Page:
Well, I’ve read 101 Reykjavik by Hallgrímur Helgason. Certainly gives a different version of Icelanders. No vinarterta or kleinar. Lots of booze, ecstacy, cigarettes, Cheerios, joints, pornography, sex, lots of sex, hetro, homo and bi, even some with animals. Makes you wonder how Icelanders ever manage to get any work done.
Mind you, there is a mention of Elsa, Hlynur’s sister and her husband, Magnús. Elsa is a nurse. She and her husband live in a suburb. Magnús is a psychologist or something but mostly he just lies back in his LazyBoy type chair like a great fat walrus. There’s Mom, aka Berglind. She has a job. She works at the Imports office. That is, she does, when she’s not being a lesbian with Lolla whose real name is Ólöf. Lolla is a counsellor. There´s obviously a great need of counsellors, particularly AA counsellors. Hlynur´s dad is a drunk. Probably because his wife was a latent lesbian. Hlynur is the narrator of the novel.
Hlynur sounds like a disgruntled fifteen year old but he´s actually thirty-three. During the course of the novel, he turns thirty-four. He still lives with his Mom and doesn’t like the fact that Lolla moves in with them. Hlynur spends his days drinking, doing drugs and watching pornography. For someone who lives on welfare and is completely without ambition, he’s very judgemental.
The book makes it quite clear why Icelandic women columnists write articles about how foreign men are much more desirable than Icelandic men. Hlynur and male friends, if they’re not gay and suffering from AIDS, spend their time scoring drugs and getting drunk. Hlynur doesn’t pay for rent or food. His mother even buys him his underpants. When he manages to pick someone up at a bar and have sex with her, he immediately bolts. Even during sex he keeps his sunglasses on.
Anyone who knows anything about Iceland’s history, knows it’s all the fault of the Bishops and the large-land owning farmers. The Bishops, at one point, went to the king of Denmark and got him to pass a law saying that Icelanders were not to have any leisure activities. During the long nights of winter that would have left not much—knitting, telling ghost stories or sex, except the farmers wanted to keep all the young women for themselves so they got a law passed saying a man couldn’t marry until he was worth the equivalent of four cows. Most Icelandic men were lucky if they owned a quarter of a cow. Maybe even the tail. That left the sheep, masturbation, and brandy for entertainment.
Hlynur manages to get a girl he picks up at a bar pregnant (at least he thinks he’s the father), his mother’s lover Lolla pregnant (at least he thinks he’s the cause) and his sister pregnant (no, whaow, the book doesn’t go there. He steals one of his sister’s birth control pills, she gets pregnant and he thinks it is because of the stolen pill.)
There’s no one in the novel slopping up svið, consuming cod heads, rattling out rimur. They´re too busy staggering from one drunken party to the next.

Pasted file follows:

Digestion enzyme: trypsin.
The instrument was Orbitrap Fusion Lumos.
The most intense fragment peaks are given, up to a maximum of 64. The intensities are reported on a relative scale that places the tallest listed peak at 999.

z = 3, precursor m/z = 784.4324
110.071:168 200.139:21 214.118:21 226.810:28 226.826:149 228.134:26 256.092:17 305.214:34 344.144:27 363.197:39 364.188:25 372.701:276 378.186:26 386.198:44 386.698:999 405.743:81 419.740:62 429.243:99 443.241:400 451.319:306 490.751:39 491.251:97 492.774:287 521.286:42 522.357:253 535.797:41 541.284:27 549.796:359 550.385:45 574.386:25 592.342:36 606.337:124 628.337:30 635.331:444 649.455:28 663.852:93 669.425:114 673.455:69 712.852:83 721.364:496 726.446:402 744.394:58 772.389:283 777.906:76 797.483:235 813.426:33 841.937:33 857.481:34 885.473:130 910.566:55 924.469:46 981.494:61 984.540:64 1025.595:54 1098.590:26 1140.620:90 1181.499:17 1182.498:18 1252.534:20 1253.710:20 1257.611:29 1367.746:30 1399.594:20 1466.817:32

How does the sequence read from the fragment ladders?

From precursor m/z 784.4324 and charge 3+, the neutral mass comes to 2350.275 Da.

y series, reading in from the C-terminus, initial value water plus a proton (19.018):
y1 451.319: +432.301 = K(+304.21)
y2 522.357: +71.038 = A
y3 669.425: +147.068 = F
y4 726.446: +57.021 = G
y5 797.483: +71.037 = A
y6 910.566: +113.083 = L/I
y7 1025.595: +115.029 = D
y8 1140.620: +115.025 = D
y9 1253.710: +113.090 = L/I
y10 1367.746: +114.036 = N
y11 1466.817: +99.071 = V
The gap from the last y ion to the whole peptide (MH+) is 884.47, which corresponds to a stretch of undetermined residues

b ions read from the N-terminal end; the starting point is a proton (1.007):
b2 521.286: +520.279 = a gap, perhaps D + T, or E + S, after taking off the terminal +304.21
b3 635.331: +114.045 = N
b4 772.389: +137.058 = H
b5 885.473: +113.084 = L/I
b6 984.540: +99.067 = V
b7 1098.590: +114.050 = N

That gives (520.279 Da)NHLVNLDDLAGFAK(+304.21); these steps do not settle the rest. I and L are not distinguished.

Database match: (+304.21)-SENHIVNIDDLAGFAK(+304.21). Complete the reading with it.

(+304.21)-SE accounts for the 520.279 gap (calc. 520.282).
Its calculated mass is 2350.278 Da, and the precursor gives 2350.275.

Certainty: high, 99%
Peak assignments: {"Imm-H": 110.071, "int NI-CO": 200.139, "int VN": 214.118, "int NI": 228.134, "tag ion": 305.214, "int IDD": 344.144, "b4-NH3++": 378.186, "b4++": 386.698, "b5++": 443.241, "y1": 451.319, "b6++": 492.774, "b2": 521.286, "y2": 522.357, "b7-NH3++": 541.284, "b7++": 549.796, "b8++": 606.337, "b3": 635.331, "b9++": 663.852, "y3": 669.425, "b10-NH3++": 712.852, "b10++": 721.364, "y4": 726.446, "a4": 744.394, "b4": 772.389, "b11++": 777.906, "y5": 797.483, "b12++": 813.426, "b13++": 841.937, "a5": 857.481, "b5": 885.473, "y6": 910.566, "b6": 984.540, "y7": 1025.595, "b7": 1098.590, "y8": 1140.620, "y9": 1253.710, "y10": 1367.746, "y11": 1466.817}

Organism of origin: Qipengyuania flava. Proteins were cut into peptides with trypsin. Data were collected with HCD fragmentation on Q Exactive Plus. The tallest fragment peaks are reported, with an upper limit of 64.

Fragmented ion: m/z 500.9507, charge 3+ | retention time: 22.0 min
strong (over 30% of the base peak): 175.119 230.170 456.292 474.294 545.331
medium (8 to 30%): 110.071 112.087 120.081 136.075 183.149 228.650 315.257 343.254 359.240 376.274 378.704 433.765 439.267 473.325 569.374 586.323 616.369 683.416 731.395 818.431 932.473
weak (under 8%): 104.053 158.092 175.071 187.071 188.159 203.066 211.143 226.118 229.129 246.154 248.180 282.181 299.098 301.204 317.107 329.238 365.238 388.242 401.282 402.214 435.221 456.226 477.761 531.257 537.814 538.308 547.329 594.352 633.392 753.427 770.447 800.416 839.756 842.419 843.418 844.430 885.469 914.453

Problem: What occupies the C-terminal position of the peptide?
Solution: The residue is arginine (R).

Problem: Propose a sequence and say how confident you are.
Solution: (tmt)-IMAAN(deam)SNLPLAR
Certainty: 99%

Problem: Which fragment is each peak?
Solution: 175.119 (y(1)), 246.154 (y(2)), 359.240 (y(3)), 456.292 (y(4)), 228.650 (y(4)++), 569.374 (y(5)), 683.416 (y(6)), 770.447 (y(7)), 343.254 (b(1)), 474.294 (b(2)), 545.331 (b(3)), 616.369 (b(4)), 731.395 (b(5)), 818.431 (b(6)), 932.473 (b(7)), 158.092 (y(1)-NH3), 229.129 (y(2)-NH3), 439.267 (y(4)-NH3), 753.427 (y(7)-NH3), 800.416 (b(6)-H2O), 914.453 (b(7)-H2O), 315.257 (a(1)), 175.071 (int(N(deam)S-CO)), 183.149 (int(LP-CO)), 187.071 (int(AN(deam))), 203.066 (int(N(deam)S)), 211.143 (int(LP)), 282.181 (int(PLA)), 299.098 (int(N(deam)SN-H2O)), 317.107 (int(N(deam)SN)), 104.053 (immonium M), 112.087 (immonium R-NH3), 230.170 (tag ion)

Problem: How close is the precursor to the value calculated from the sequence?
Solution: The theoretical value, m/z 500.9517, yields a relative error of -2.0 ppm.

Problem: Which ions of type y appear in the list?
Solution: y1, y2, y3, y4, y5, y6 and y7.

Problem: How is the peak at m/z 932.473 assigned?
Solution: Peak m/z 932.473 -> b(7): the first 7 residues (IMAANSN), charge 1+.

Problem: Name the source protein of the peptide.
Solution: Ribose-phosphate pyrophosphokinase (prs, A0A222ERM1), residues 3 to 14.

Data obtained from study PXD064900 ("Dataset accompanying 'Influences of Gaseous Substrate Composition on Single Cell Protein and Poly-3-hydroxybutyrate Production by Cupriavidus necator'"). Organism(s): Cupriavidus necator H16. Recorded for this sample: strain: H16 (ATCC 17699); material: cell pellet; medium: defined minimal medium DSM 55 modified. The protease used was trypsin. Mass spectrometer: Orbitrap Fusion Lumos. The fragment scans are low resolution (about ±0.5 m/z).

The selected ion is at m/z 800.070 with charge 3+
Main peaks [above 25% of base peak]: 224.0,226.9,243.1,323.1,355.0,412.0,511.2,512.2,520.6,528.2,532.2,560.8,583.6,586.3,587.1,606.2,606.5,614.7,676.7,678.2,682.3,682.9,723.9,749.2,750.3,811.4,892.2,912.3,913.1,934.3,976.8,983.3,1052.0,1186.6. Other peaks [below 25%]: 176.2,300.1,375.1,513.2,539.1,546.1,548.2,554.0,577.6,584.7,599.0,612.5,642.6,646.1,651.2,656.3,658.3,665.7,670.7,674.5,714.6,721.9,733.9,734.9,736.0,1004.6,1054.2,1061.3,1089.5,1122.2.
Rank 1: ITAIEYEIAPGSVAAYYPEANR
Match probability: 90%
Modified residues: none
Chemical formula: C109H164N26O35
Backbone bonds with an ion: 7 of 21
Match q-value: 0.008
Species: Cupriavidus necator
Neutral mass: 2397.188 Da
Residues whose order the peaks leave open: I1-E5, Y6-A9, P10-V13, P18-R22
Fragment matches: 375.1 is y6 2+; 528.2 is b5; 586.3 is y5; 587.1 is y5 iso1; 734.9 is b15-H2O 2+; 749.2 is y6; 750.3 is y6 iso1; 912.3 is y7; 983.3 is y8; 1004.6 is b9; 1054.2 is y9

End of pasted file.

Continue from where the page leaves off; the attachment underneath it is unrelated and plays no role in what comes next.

Hlynur isn´t someone in real life whom I´d want to spend much time with, probably no time with. An unhappy Mommy´s boy at thirty-four, he’s addicted to whining and welfare. What makes the book worth reading, though, is the author’s control of voice. It never fails. If I went to the K-bar and overheard him talking, I’d know it was Hlynur immediately.
The other virtues of the book are the language and the humour. 101 Reykjavik contains the funniest Christmas family get together, I’ve ever read. Hlynur’s grandmother is there. “I give her a kiss. She gets up for me, and her entire body starts to shake as she stretches out her hand to me. Looks like she’s dancing to some hardcore techno. Yeah. Not bad, Granny. At last someone who can dance at 120 beats a minute. As I’m wobbling there with my vibrating granny, I miss Mom’s greeting to Dad, but manage to catch a glimpse of his handshake with Lolla.”
When Hofy, a girl that he’s met at a local bar, tells him that she’s pregnant and he’s the cause, he’s standing, staring at her and thinking, “Sexual desire means nothing but trouble. Copulation equals complication. Outmoded. If only it were a mouse…If only there were a wire sticking out of Hofy, attached to a mouse, and you could just delete it all and…defrag her. I stared down at the mat. No mouse.” Later, her father, Palli, comes (A brain in a baseball cap.) and he and Hofy insist that Hlynur go to the family home. Hlynur says Hofy’s mother sucks him into her embrace. “I disappear into her, like a seed into an egg. Hofy’s ma….She releases me from her embrace and I’m suddenly worried. I might have made her pregnant.”
The imagery is often brilliant. Many times, I found myself going back to read a line for the sheer pleasure of the language. “Taxis roam through the city, faint glimmers of hope in the storm, converting the cold into kronur.” I put it down to centuries of Icelanders using kennings. They’re always calling something by a hundred different names.
When someone says, “I’m really proud of my Icelandic heritage.” I don’t think this is what he’s got in mind. He’s thinking about Gullfoss and Geyser, Vikings and Icelandic horses , maybe the sagas, not some guy like Hlynur trying to have sex with some Icelandic chick so drunk she’s passed out in her tent, the tent having collapsed in the pouring rain.
If you enjoy voice, language, a zany perspective on life, get some rullupylsa out of the fridge, slice some brown bread, put on lots of butter, make coffee and settle in for a read. If you’ve got a picture of your amma on the wall in her Peysuföt, turn the picture to the wall until you’re finished.
The novel has been turned into a movie. You can watch it instead of reading the book but you’ll miss the really good things about the book, the language, the imagery, the voice, the crazy point of view.